Complicated is right!  Most people need to learn to edit their landscapes --- and their lives.

Maybe you would good person to ask this question since you are doing permaculture in the tropics.  As you know the permaculture 'food forest' model is based upon the tropical forest's tendency toward layering.

I grew up in the woods myself, but it is in the Northern Temperate forest--Northern Michigan.  It seemed to me our woods was more horizontally organized.  There were spaces of open meadow -- then groves of maples, or serviceberry along the edges.  And open spaces where only the bracken grows under open spaced pines.  Now our woods was used as pasture and it was regularly cleaned up by lumberjacks.  ( In those days--lumberjacks cleared out the dead wood and made room for the best trees -- they didn't clear cut).  But I think the temperate forest is of quite a different character than the tropical forest with respect to layering.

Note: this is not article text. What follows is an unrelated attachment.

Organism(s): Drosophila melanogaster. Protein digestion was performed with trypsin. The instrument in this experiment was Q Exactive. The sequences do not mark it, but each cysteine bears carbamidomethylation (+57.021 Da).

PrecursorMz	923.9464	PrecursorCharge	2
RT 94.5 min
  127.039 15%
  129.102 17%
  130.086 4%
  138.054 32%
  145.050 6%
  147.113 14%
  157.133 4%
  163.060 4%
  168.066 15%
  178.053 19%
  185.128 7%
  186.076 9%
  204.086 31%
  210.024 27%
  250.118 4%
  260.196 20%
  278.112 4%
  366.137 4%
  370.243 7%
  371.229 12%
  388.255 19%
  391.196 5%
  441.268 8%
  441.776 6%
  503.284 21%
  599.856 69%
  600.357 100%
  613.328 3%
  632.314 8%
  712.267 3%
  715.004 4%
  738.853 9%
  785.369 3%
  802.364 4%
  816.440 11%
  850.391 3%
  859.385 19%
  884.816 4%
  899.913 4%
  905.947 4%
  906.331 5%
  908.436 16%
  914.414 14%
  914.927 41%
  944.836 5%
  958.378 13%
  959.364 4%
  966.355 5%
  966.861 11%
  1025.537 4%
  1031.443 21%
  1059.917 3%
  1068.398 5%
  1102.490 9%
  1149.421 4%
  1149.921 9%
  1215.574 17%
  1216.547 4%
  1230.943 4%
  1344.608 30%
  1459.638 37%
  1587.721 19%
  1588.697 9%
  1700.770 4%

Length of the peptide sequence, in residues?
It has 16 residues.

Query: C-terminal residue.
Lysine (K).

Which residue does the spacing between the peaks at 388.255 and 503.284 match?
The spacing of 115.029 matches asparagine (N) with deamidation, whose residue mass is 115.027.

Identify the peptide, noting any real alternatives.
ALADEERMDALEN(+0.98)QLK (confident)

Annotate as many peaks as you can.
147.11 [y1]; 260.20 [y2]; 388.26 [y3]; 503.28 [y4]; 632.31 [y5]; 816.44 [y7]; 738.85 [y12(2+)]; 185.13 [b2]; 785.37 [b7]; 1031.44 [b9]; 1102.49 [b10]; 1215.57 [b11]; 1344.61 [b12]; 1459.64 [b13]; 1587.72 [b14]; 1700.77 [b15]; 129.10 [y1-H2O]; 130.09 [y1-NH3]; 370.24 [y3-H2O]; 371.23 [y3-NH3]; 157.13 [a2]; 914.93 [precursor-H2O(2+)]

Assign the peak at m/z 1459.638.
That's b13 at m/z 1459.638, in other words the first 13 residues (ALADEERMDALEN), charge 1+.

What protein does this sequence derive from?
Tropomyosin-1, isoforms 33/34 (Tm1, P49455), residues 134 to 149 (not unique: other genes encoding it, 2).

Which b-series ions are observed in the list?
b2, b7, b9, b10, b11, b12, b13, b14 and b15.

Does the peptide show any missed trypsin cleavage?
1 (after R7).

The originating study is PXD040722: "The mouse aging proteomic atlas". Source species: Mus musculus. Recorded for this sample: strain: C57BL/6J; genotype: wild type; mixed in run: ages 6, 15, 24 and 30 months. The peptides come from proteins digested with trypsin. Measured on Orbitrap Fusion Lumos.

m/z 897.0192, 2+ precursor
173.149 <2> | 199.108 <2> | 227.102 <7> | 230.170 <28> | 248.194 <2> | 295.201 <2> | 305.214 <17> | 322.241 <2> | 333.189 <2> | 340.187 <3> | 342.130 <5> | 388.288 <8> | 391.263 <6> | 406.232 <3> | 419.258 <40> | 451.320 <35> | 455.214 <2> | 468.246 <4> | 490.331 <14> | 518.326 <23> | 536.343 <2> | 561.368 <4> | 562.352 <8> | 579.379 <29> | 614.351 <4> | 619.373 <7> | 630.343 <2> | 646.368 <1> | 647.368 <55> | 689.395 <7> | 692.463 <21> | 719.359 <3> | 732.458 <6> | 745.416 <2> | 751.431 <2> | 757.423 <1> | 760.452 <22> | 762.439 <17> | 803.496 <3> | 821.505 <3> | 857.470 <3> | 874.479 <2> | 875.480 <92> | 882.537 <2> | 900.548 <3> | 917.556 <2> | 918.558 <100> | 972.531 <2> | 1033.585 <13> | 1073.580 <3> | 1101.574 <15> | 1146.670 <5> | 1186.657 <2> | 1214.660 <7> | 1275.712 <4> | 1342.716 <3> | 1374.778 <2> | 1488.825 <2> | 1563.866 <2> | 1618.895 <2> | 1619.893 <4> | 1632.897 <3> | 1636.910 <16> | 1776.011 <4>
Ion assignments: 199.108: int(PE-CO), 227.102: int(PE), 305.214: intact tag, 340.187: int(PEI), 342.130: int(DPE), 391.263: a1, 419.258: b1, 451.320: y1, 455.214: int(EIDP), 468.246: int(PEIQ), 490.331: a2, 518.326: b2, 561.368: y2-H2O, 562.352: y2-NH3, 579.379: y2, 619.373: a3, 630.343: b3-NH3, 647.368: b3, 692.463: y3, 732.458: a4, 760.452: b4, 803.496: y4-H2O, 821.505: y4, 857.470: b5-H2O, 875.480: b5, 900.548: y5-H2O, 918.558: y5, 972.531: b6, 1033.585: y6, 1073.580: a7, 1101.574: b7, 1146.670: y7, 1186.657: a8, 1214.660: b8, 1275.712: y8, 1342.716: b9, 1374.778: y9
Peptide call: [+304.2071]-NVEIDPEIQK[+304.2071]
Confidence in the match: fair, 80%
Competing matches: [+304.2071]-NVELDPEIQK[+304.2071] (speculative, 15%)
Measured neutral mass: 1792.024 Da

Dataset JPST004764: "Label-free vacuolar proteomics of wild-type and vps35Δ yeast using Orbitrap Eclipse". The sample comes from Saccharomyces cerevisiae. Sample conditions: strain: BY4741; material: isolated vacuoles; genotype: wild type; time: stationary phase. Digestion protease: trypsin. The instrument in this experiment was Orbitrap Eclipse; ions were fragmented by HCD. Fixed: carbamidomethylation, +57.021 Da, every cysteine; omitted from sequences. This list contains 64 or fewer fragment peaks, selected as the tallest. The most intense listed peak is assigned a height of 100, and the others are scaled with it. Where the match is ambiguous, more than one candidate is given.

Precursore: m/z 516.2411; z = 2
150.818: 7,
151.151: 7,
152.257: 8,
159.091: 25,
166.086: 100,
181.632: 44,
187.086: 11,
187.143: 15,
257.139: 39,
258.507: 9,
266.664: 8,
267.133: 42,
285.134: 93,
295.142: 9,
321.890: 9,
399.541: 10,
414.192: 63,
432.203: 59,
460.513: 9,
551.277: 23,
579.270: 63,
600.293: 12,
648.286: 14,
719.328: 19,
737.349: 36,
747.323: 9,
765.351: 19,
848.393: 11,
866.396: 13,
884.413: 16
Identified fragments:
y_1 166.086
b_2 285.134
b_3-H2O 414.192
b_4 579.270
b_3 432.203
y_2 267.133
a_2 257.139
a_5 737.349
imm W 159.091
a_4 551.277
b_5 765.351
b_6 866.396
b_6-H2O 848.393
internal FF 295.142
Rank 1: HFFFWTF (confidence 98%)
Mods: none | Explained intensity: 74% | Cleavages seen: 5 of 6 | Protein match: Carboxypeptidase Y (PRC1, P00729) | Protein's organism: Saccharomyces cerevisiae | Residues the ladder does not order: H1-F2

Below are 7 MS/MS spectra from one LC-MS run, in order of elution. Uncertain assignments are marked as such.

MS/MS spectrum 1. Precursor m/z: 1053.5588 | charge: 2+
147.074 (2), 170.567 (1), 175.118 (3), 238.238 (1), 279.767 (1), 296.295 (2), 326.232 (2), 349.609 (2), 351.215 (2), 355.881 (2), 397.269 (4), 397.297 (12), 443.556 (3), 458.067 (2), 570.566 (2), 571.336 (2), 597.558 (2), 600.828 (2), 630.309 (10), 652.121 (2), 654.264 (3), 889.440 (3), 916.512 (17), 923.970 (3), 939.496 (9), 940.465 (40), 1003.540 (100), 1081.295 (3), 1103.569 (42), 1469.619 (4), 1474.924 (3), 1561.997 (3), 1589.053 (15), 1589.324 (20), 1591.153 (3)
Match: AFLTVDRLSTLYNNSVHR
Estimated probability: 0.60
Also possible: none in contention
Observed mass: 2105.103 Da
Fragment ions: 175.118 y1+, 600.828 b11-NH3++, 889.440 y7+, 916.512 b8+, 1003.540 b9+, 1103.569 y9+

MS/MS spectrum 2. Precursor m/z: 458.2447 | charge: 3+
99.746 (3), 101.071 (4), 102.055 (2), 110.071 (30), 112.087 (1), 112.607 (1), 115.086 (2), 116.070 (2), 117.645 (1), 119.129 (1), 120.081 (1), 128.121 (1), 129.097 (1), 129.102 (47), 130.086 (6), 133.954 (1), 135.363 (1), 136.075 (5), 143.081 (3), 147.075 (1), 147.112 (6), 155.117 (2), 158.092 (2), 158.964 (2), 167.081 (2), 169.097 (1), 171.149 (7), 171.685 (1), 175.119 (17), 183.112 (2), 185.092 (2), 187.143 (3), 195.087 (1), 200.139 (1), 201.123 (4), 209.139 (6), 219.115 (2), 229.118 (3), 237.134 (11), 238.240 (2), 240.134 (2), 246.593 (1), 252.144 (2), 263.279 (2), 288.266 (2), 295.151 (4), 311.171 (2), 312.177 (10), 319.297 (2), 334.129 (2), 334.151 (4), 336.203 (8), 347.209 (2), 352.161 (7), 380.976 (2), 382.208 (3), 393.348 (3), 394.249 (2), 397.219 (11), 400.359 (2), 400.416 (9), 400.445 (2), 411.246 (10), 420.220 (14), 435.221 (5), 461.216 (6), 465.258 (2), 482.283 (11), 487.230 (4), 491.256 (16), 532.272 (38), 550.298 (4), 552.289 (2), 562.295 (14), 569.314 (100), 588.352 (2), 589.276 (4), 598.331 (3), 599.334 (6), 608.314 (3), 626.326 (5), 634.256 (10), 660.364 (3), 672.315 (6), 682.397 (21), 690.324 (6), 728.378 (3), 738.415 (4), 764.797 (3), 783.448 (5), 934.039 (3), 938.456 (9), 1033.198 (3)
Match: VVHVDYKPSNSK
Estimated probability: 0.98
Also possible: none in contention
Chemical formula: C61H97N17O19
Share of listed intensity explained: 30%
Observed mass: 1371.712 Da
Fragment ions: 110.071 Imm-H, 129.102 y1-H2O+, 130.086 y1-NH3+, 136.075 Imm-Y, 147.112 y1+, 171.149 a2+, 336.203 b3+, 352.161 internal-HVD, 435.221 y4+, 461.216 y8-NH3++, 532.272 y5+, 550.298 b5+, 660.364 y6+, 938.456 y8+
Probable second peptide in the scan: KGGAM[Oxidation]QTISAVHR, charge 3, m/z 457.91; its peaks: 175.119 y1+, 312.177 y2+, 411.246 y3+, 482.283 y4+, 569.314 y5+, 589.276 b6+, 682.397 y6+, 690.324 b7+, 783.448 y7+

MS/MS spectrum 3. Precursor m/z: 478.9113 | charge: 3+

This is the north woods where I grew up:  http://www.wildlifegardeners.org/forum/feature-articles/3864-food-forest-example-northern-michigan-forest.html.

Do you have any thoughts on that issue Fred Morgan?
7 years ago
Ninajay:  Perhaps you could convince your neighbor to rotate his wheat with some other crops that would restore the soil.  A summer crop of buckwheat for example would let a lot of air into that soil.  The best thing to do would be to leave the residue.  Perhaps he could just mow it when he wants to plant the wheat and plant his wheat crop in the stubble.

Another factor is going to be how much clay is in your soil.

Here is an article on soil compaction.

http://www.uwex.edu/ces/ag/issues/soilcompaction.html
7 years ago